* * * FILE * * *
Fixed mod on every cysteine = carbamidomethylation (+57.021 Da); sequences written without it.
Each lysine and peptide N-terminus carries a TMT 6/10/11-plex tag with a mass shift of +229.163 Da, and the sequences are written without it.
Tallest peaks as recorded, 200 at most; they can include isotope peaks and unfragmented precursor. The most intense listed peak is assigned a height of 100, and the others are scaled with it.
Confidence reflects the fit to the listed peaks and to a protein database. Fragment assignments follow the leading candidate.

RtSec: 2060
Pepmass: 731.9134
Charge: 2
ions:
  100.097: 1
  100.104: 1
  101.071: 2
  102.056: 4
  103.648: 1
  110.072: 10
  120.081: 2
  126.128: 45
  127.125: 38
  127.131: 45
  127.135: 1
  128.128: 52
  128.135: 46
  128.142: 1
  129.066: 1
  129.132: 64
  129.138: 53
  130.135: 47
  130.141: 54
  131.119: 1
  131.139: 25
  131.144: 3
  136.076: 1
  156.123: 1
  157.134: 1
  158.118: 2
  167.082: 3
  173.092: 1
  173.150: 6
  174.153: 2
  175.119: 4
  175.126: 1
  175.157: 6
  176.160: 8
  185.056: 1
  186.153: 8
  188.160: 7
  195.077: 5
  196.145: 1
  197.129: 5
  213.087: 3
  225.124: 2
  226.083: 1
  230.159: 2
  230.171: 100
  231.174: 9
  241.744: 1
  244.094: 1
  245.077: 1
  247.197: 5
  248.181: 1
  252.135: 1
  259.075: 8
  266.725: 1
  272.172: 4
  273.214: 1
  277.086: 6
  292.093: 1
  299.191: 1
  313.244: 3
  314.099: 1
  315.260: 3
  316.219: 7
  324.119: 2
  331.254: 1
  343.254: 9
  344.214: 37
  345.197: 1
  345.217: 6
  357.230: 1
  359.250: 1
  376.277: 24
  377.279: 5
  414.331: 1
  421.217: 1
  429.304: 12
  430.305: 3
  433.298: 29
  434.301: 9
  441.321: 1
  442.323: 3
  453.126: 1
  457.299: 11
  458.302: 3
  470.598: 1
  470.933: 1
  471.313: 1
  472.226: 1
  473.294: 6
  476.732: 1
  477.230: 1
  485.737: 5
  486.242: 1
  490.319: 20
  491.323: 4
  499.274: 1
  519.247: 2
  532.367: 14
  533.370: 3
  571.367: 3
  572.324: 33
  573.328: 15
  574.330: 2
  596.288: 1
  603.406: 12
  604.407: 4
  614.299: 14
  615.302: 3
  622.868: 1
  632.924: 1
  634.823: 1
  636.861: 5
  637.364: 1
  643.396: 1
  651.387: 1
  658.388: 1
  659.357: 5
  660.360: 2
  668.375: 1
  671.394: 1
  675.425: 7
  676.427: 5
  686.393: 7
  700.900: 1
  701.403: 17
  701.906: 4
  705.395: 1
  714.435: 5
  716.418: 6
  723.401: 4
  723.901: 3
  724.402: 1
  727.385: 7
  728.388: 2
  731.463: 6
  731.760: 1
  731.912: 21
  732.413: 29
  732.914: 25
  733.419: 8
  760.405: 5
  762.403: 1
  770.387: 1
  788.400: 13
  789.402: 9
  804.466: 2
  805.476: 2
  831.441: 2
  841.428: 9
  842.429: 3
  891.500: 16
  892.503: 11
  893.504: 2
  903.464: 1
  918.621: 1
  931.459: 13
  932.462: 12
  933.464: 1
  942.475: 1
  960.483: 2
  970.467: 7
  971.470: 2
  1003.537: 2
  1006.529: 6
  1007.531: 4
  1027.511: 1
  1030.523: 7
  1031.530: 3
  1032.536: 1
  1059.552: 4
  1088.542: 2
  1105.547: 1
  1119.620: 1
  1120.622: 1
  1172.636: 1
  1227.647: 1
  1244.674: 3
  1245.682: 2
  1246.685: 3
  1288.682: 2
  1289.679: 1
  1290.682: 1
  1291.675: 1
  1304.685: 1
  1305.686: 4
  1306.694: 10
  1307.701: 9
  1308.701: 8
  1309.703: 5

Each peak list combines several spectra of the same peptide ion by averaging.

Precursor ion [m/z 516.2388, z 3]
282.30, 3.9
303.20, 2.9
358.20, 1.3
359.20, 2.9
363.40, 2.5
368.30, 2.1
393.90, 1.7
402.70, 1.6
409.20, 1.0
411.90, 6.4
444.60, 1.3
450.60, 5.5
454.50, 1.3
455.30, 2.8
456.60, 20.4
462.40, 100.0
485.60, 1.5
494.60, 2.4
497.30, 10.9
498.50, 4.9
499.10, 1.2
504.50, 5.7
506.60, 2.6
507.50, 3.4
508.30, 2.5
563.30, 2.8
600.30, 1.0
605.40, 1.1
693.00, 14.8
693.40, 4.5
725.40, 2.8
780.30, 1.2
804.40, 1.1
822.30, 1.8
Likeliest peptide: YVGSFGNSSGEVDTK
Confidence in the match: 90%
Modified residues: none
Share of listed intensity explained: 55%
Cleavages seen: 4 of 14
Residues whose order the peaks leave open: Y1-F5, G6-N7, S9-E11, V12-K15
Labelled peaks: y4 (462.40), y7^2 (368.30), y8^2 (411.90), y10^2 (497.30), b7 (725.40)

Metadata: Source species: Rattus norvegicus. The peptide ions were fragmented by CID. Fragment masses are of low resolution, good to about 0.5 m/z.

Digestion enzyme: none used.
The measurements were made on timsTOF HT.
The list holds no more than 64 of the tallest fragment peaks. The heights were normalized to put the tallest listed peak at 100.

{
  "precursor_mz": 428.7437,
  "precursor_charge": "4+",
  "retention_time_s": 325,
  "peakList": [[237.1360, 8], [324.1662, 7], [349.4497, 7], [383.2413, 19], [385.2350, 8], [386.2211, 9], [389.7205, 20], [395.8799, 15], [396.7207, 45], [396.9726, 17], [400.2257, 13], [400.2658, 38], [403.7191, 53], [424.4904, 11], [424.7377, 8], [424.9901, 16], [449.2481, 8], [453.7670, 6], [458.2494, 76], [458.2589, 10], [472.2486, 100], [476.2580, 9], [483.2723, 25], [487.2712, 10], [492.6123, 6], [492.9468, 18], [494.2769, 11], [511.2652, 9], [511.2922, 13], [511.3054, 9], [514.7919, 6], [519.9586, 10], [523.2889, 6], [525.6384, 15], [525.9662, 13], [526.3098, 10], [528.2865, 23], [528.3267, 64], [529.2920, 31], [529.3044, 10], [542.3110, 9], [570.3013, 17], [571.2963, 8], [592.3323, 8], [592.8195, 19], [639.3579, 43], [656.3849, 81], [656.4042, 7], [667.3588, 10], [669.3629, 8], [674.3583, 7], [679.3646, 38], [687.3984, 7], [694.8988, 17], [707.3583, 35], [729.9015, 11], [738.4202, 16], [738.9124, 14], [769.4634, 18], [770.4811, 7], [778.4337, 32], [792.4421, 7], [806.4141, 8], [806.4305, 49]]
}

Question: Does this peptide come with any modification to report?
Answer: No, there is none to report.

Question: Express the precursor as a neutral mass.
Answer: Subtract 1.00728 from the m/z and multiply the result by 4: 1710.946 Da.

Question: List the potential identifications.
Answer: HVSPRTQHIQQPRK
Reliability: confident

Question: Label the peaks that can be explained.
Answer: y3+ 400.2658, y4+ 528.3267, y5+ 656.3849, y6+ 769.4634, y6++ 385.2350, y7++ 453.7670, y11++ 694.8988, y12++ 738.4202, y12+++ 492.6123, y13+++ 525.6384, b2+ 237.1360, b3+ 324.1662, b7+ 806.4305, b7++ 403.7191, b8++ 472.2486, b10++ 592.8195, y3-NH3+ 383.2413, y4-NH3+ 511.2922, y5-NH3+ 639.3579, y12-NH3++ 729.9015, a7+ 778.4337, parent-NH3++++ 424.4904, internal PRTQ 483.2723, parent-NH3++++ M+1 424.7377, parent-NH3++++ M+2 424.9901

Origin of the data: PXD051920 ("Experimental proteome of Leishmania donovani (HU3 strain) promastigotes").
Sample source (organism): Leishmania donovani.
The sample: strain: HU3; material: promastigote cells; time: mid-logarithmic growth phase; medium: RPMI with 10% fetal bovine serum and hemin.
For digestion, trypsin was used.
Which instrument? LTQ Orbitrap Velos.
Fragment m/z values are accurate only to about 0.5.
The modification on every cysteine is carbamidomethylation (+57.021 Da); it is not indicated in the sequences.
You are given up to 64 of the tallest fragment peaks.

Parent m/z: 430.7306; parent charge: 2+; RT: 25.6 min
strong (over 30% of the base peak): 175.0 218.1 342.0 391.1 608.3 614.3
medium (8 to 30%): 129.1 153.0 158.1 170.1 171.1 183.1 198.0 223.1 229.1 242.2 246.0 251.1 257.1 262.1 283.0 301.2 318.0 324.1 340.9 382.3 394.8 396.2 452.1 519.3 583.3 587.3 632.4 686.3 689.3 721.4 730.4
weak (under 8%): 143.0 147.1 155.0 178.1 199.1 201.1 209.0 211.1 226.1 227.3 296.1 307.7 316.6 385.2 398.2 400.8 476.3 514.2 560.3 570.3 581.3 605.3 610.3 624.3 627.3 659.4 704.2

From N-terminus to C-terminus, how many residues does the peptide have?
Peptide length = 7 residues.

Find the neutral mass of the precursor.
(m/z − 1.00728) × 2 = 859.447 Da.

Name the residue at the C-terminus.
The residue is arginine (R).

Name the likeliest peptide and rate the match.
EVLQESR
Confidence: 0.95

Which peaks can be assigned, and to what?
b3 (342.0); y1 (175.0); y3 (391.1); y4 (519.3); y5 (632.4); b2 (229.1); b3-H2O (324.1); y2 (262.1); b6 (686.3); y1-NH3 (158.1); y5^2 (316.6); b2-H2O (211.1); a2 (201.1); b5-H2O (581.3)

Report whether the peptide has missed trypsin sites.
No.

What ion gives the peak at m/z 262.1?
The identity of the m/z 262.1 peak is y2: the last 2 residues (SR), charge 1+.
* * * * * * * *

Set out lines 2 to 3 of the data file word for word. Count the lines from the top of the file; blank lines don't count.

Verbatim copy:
Each lysine and peptide N-terminus carries a TMT 6/10/11-plex tag with a mass shift of +229.163 Da, and the sequences are written without it.
Tallest peaks as recorded, 200 at most; they can include isotope peaks and unfragmented precursor. The most intense listed peak is assigned a height of 100, and the others are scaled with it.